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Hast. Good time of day unto my gracious lord! Glo. As much unto my good lord chamberlain ! Well are you welcome to this open air. How hath your lordship brook'd imprisonment?
Hast. With patience, noble lord, as prisoners must: But I shall live, my lord, to give them thanks, That were the cause of my imprisonment.
Glo. No doubt, no doubt; and so shall Clarence too;
For they, that were your enemies, are his,
Hast. More pity, that the eagle should be mew'd,3 While kites and buzzards prey at liberty.
Glo. What news abroad?
Hast. No news so bad abroad, as this at home;— The king is sickly, weak, and melancholy, And his physicians fear him mightily.
Glo. Now, by Saint Paul, this news is bad indeed. O, he hath kept an evil diet* long, And over-much consum'd his royal person; 'Tis very grievous to be thought upon. What, is he in his bed?
Glo. Go you before, and I will follow you.
He cannot live, I hope; and must not die,
should be mew'd,] A mew was the place of confinement where a hawk was kept till he had moulted.
an evil diet-] i. e. a bad regimen.
Which done, God take king Edward to his mercy,
By marrying her, which I must reach unto.
Enter the Corpse of King HENRY the Sixth, borne in an open Coffin, Gentlemen bearing Halberds, to guard it; and Lady ANNE as Mourner.
Anne. Set down, set down your honourable load,If honour may be shrouded in a hearse,Whilst I a while obsequiously lament' The untimely fall of virtuous Lancaster.Poor key-cold" figure of a holy king! Pale ashes of the house of Lancaster! Thou bloodless remnant of that royal blood! Be it lawful that I invocate thy ghost, To hear the lamentations of poor Anne, Wife to thy Edward, to thy slaughter'd son,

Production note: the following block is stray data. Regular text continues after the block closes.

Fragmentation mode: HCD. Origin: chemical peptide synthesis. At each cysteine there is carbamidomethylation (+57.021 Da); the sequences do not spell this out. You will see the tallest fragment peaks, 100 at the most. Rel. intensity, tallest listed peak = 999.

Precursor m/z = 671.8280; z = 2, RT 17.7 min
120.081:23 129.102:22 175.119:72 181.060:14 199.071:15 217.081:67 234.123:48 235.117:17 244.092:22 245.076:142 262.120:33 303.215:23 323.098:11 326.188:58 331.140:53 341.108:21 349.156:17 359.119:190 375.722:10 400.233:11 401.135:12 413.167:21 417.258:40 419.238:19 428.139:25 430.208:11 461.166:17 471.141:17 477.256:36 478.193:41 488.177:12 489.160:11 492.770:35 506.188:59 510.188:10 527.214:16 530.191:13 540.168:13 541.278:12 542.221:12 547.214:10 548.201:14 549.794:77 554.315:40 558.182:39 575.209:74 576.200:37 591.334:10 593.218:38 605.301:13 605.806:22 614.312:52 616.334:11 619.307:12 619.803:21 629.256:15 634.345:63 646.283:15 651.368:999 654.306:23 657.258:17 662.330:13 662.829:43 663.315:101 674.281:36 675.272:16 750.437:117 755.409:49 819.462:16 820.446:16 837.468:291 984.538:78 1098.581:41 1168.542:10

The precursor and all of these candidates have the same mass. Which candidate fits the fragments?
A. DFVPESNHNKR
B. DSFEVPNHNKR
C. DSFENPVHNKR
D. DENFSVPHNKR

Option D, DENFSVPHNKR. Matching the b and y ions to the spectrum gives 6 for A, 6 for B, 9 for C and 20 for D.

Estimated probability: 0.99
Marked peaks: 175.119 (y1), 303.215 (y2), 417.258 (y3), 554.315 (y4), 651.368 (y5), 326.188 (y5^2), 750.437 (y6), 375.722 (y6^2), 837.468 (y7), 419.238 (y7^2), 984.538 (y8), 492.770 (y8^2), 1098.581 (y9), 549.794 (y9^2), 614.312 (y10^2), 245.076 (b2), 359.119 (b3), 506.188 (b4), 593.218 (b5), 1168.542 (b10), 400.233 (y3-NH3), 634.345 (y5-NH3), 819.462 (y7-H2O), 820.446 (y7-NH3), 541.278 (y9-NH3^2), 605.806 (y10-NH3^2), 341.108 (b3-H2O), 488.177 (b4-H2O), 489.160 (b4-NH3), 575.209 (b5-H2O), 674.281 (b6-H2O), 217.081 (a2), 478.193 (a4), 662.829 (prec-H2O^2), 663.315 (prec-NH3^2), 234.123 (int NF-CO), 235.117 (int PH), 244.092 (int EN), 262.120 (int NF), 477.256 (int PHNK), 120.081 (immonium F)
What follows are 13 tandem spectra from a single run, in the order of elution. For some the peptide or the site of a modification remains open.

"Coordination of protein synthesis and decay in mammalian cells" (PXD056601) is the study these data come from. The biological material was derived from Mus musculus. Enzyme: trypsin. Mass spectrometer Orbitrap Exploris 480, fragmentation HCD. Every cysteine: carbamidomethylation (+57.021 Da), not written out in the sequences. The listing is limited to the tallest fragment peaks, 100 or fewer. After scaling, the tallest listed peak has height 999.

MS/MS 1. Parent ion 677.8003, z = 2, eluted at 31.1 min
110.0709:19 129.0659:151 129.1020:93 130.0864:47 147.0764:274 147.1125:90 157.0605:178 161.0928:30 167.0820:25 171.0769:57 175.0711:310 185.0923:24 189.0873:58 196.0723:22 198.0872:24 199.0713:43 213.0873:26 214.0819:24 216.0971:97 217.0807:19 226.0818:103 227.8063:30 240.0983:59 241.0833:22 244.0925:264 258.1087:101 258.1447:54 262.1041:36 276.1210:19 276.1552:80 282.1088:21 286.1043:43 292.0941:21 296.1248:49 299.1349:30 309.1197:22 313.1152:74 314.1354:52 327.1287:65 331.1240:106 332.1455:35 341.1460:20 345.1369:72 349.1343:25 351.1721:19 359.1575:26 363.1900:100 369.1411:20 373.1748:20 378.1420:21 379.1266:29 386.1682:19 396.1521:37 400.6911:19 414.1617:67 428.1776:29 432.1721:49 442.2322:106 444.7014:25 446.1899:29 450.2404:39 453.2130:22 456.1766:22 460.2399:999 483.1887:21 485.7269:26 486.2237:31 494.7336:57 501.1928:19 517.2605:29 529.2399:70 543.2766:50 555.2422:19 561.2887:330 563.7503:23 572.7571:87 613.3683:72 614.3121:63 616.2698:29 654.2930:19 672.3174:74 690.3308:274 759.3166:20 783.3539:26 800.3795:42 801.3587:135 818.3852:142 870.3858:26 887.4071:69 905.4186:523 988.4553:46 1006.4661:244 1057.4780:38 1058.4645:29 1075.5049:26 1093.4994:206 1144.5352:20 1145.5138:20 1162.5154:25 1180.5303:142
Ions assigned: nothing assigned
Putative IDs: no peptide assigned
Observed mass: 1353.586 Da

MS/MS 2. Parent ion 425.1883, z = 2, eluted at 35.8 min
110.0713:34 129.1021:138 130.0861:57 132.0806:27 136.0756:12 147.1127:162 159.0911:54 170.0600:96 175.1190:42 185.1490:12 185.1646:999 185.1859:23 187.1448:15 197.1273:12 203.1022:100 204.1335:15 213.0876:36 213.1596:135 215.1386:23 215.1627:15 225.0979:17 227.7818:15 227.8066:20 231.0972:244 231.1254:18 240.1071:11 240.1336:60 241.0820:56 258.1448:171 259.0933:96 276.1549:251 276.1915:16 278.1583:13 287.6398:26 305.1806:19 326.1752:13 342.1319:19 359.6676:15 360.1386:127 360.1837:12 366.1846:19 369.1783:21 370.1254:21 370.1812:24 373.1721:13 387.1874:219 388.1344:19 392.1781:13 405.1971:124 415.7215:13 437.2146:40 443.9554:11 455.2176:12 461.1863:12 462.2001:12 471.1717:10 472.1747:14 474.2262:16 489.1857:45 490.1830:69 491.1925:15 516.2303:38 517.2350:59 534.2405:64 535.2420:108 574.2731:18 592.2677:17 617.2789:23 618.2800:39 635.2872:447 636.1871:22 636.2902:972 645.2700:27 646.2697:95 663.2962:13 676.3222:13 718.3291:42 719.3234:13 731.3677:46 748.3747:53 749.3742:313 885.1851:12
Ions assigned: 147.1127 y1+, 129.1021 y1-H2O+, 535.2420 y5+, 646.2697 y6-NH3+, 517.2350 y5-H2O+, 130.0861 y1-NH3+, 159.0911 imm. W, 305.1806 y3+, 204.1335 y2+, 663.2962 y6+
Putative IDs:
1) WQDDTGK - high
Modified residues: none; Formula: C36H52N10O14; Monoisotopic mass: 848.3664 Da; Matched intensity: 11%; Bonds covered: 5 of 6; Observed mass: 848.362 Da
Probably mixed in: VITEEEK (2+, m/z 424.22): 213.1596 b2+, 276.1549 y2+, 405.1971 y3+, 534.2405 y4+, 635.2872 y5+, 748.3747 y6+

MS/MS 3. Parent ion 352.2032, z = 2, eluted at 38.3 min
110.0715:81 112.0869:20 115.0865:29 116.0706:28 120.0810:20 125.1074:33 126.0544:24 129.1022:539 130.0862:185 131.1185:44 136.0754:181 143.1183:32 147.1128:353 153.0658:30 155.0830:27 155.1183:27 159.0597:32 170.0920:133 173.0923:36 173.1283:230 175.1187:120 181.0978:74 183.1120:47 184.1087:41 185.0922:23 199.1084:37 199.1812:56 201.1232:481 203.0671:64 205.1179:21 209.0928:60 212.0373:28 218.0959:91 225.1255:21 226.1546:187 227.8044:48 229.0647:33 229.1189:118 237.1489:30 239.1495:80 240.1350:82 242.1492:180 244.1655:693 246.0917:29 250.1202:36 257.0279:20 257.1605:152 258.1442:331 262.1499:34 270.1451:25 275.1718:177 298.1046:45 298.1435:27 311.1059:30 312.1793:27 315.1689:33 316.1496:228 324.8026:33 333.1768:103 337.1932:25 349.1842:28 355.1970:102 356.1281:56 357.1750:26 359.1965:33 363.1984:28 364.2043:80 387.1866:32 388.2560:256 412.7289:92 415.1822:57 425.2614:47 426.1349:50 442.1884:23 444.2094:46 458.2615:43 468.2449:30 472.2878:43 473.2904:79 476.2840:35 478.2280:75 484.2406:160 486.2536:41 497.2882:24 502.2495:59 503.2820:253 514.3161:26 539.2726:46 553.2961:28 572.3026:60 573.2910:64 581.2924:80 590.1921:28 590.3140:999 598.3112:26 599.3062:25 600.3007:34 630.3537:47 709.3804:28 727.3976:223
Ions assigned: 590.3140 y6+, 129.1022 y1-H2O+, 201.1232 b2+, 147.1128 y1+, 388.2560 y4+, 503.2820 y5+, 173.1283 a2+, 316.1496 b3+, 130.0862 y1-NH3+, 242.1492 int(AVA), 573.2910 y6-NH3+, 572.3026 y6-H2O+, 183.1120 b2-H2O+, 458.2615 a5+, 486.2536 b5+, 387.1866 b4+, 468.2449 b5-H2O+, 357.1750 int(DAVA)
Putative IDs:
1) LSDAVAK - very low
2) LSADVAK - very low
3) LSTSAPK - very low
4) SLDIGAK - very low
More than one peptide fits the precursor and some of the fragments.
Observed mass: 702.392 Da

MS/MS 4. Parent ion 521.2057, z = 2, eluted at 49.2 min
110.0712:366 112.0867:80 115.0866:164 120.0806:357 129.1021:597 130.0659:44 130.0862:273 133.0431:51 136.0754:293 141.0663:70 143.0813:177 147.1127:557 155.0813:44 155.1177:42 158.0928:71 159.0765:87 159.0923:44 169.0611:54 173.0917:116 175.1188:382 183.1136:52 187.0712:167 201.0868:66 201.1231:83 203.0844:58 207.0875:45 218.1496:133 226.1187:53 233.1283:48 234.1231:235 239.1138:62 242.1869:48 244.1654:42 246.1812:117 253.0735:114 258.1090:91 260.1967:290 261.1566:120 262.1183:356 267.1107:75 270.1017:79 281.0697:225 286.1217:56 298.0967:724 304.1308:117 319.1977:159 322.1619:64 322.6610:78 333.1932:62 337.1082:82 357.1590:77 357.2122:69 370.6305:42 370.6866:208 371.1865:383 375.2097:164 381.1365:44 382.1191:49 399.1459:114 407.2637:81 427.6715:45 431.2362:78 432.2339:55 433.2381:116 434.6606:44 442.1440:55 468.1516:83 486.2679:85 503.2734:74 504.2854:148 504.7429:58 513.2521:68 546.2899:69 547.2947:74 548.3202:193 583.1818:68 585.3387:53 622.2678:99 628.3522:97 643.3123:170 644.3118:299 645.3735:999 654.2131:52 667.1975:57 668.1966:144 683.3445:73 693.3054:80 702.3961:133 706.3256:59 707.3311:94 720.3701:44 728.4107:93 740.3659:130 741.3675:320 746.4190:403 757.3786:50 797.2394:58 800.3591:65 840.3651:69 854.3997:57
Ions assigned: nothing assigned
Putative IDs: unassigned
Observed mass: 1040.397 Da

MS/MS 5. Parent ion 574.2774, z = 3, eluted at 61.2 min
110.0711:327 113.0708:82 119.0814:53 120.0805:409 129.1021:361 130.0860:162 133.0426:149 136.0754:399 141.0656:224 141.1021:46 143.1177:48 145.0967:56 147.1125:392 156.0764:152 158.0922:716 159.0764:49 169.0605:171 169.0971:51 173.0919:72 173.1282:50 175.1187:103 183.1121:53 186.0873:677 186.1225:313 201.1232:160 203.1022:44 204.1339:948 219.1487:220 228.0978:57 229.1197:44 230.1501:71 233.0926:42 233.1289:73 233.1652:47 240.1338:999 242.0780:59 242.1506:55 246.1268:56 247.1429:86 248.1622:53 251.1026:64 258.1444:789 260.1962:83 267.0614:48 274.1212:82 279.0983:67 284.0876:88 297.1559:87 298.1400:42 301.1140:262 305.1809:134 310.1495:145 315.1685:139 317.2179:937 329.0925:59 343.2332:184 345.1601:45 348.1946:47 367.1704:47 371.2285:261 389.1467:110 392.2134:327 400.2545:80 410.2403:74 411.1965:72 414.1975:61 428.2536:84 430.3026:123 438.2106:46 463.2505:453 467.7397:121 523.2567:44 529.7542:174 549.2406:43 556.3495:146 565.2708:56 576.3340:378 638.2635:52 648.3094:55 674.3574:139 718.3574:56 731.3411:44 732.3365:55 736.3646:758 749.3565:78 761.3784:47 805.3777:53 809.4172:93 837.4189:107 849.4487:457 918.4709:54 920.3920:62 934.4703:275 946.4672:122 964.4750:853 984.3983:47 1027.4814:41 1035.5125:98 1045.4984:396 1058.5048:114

obsequiously lament-] Obsequious, in this instance, means funereal.
6 key-cold- A key, on account of the coldness of the metal of which it is composed, was anciently employed to stop any slight bleeding. The epithet is common to many old writers.
Stabb'd by the self-same hand that made these wounds!
Lo, in these windows, that let forth thy life,
And, still as you are weary of the weight, Rest you, whiles I lament king Henry's corse. [The Bearers take up the Corpse, and advance.
Glo. Stay you, that bear the corse, and set it down. Anne. What black magician conjures up this fiend, To stop devoted charitable deeds?
Glo. Villains, set down the corse; or, by Saint Faul, I'll make a corse of him that disobeys.
1 Gent. My lord, stand back, and let the coffin
Glo. Unmanner'd dog! stand thou when I command:
to his unhappiness!] i. e. disposition to mischief.
Advance thy halberd higher than my breast,
For thou hast made the happy earth thy hell,
O God, which this blood mad'st, revenge his death!
Or, earth, gape open wide, and eat him quick;
-pattern of thy butcheries;] Pattern is instance, or ex
see! dead Henry's wounds
Open their congeal'd mouths, and bleed afresh!] It is a tradition very generally received, that the murdered body bleeds on the touch of the murderer. This was so much believed by Sir Kenelm Digby, that he has endeavoured to explain the reason.
Glo. Lady, you know no rules of charity, Which renders good for bad, blessings for curses.
Anne. Villain, thou know'st no law of God nor man; No beast so fierce, but knows some touch of pity.
Glo. But I know none, and therefore am no beast. Anne. O wonderful, when devils tell the truth! Glo. More wonderful, when angels are so angry.Vouchsafe, divine perfection of a woman, Of these supposed evils, to give me leave, By circumstance, but to acquit myself.
Anne. Vouchsafe, diffus'd infection of a man,1 For these known evils, but to give me leave, By circumstance, to curse thy cursed self.
Glo. Fairer than tongue can name thee, let me have Some patient leisure to excuse myself.
Anne. Fouler than heart can think thee, thou canst make
No excuse current, but to hang thyself.
Glo. By such despair, I should accuse myself. Anne. And, by despairing, shalt thou stand excus'd;
For doing worthy vengeance on thyself,
Thy murderous faulchion smoking in his blood;
Why then, they are not dead: and, devilish slave, by thee.
' Vouchsafe, diffus'd infection of a man,] Diffus'd infection of a man may mean, thou that art as dangerous as a pestilence, that infects the air by its diffusion. Diffus'd may, however, mean irregular.